Fractured Land is the next film in the fall Green Film Series and will be shown on Monday, November 9 in Gibsons and Wednesday, November 18 in Sechelt. Fractured Land follows Caleb Behn, a young Dene lawyer who may become one of his generation’s great leaders, if he can discover how to reconcile the fractures within himself, his community and the world around him.


The film has won awards at the Hot Docs International Film Festival and the Vancouver International Film Festival. Directors Damien Gillis and Fiona Rayher will attend and answer questions after the screening in Gibsons. The film begins at 7:30 p.m. at the Gibsons Heritage Playhouse.

Caleb sports a Mohawk and tattoos, hunts moose, and wears a business suit. His father is a devout environmentalist and residential school survivor. His mother is a top executive for the oil and gas industry. His people, at the epicenter of some of the largest fracking operations on earth, are deeply divided. How does Caleb balance their need for jobs with his sacred duty to defend their territory? He has arrived at a key moment in history, sees the contradictions, and wants to reconcile them.

As founder, Bill McKibben, puts it, "Anyone who can throw a hatchet and sue you is a force to be reckoned with."

Filmmakers Fiona Rayher and Damien Gillis have been following Caleb for four years, capturing hundreds of hours of footage of his development, through law school, sharing knowledge with other Indigenous peoples, speaking to larger and larger audiences, dealing with deep community divisions, and building a movement.

Caleb’s first attempt at representing his people was as an oil and gas officer. He soon found himself on the front lines of a shale gas boom. The relatively new technique, also called "fracking", involves drilling deep underground into shale beds and unleashing gases with a blast of high-pressure water, sand and toxic chemicals. It was Caleb's job to sift through the boxes and rooms full of “referrals” from industry – telling him what they wanted to do on his people’s land. He held the record for most delayed applications, yet not one application was denied on the basis of his arguments. This is when he decided to go to law school.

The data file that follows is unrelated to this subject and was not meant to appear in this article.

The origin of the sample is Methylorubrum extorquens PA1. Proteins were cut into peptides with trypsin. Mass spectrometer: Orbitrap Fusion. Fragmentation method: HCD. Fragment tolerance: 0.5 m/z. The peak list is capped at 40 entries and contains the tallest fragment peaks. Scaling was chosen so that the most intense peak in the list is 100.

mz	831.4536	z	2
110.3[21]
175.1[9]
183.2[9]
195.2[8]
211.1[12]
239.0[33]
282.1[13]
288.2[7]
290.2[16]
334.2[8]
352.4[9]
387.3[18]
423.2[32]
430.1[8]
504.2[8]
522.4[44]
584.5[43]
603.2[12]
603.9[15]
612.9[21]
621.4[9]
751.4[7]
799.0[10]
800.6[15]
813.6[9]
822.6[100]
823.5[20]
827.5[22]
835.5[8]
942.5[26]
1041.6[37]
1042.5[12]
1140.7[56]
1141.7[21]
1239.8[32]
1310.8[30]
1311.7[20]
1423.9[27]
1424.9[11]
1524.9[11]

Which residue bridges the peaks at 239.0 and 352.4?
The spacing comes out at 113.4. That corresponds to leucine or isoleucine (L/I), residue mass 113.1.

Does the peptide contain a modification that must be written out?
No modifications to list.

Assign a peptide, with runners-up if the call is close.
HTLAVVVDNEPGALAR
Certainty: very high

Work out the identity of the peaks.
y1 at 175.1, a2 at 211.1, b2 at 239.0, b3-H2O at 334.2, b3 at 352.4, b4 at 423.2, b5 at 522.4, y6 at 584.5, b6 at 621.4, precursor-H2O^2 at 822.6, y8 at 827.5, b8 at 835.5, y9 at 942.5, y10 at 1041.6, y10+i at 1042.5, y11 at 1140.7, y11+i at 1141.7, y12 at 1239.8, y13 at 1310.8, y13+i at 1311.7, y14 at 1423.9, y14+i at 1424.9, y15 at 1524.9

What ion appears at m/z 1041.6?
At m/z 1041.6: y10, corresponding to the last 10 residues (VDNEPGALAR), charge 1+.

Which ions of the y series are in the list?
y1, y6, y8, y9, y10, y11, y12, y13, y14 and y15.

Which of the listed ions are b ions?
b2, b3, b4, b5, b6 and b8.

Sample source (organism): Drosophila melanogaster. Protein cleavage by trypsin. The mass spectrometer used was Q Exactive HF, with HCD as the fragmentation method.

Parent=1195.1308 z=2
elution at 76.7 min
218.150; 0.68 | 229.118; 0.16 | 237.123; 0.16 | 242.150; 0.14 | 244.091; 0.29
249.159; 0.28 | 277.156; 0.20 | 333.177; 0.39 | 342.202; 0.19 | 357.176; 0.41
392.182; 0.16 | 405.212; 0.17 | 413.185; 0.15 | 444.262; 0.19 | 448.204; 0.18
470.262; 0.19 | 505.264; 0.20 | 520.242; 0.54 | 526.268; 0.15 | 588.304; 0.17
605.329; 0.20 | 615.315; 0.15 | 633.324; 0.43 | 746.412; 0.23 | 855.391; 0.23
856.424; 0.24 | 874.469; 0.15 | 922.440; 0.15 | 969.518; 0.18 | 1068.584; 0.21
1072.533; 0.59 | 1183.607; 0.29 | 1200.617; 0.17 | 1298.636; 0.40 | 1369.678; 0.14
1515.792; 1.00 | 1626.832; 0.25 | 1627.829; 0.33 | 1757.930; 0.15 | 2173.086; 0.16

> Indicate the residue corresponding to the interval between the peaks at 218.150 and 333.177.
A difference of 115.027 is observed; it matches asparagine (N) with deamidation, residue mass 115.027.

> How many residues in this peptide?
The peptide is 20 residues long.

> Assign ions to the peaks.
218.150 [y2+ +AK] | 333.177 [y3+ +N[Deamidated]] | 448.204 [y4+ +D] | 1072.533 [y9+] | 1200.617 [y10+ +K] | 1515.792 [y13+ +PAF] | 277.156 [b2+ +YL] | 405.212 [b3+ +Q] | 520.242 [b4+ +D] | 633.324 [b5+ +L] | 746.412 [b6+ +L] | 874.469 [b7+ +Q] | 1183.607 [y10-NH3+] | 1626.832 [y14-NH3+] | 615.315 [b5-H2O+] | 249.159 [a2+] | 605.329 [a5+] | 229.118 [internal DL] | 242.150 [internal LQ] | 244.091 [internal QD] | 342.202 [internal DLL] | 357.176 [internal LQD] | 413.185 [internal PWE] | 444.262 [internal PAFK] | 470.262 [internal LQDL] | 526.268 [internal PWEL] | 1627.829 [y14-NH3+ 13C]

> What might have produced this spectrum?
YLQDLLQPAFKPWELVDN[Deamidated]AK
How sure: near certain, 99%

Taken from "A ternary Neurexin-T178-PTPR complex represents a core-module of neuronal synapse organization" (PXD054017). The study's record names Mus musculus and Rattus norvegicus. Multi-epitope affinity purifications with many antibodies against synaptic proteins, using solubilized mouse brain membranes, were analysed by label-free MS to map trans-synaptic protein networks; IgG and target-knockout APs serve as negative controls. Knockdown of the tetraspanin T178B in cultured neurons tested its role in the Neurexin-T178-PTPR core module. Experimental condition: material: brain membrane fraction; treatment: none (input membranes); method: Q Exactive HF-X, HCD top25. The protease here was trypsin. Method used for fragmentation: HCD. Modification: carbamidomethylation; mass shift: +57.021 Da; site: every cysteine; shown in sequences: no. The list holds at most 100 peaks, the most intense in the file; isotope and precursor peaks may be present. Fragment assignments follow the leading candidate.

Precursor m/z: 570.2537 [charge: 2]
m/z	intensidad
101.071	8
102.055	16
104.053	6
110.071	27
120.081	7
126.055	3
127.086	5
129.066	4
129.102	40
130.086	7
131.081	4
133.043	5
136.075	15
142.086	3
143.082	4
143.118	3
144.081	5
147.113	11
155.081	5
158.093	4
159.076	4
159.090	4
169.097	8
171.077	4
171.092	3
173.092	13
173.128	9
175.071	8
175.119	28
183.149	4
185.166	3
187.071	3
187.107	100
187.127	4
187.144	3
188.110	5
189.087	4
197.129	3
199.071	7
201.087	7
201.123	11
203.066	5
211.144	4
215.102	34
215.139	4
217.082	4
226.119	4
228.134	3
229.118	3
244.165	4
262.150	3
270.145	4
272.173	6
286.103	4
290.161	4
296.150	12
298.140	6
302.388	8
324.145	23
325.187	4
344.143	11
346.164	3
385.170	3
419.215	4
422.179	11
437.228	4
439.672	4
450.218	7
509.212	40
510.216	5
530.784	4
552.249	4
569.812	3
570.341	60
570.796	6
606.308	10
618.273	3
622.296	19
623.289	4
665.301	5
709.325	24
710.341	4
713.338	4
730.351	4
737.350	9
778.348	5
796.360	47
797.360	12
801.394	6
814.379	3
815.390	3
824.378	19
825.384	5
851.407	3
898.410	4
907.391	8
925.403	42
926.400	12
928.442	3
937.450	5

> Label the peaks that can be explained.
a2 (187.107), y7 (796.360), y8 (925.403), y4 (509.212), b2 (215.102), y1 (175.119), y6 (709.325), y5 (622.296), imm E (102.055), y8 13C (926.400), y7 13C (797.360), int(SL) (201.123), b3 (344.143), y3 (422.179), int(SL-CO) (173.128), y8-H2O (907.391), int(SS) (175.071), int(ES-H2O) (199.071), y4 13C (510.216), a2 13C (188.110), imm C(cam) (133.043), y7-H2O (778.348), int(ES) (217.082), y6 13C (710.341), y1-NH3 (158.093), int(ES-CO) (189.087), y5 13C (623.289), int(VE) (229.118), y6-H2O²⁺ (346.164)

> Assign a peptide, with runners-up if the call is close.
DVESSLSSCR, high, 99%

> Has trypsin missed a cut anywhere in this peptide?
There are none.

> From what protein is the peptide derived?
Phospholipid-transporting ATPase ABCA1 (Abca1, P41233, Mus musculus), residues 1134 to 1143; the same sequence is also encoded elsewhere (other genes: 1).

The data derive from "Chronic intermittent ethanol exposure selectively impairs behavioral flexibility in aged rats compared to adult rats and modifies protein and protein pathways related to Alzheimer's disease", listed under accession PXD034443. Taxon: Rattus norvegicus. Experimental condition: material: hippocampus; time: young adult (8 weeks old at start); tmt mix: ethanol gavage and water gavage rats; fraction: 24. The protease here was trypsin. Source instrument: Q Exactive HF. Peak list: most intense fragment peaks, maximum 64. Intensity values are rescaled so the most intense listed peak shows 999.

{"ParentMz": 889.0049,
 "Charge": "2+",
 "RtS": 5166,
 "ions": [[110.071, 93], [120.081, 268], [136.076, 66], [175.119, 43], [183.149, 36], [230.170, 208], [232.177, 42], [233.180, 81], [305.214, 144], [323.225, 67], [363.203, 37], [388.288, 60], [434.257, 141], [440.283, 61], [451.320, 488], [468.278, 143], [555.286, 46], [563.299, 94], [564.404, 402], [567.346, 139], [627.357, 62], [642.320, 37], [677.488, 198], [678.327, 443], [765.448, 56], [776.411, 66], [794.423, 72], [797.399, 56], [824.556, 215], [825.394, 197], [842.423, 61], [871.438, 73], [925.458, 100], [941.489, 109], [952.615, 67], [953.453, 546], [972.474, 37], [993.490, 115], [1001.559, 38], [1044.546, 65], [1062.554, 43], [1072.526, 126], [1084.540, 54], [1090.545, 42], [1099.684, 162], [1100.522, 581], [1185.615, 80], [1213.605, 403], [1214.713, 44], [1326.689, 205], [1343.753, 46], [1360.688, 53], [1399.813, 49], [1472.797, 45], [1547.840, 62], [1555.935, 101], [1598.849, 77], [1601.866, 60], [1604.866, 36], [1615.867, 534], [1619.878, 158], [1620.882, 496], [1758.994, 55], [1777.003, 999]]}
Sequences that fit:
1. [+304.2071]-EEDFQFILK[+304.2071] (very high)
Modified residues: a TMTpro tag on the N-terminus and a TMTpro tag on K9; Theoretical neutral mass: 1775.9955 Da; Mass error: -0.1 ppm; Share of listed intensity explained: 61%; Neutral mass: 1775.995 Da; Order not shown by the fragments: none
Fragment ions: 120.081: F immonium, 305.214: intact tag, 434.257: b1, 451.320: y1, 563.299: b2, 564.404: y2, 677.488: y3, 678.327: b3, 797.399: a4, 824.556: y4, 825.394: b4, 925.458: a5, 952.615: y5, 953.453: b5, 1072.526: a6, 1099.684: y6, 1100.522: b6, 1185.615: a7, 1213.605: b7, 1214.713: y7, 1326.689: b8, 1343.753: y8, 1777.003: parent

Caleb explains how high the stakes are, affecting more than just the Dene. We learn how myriad pipelines are planned to carry gas from his territory across other indigenous communities and the rivers and streams of northern BC – all in order to convert it into liquid and ship to new markets in Asia.

Realizing that law alone may not be enough, Caleb becomes political, speaking at demonstrations, where he becomes an unexpected star. Suddenly, he is not alone. We travel with him to New Zealand where he consults the Maori, and to the Sacred Headwaters of the Tahltan people, who recently forced Shell Oil to halt its plans for a massive fracking operation in their territory.

The film will  be shown at the Sechelt Band Hall in Sechelt on November 18.  Admission is free to band members. Doors open at 7 p.m.  For more information or to reserve tickets for the Gibsons screening go to: The Green Film Series is produced by Rhizome Up! Media, the publishers of Sustainable Coast Magazine. More info at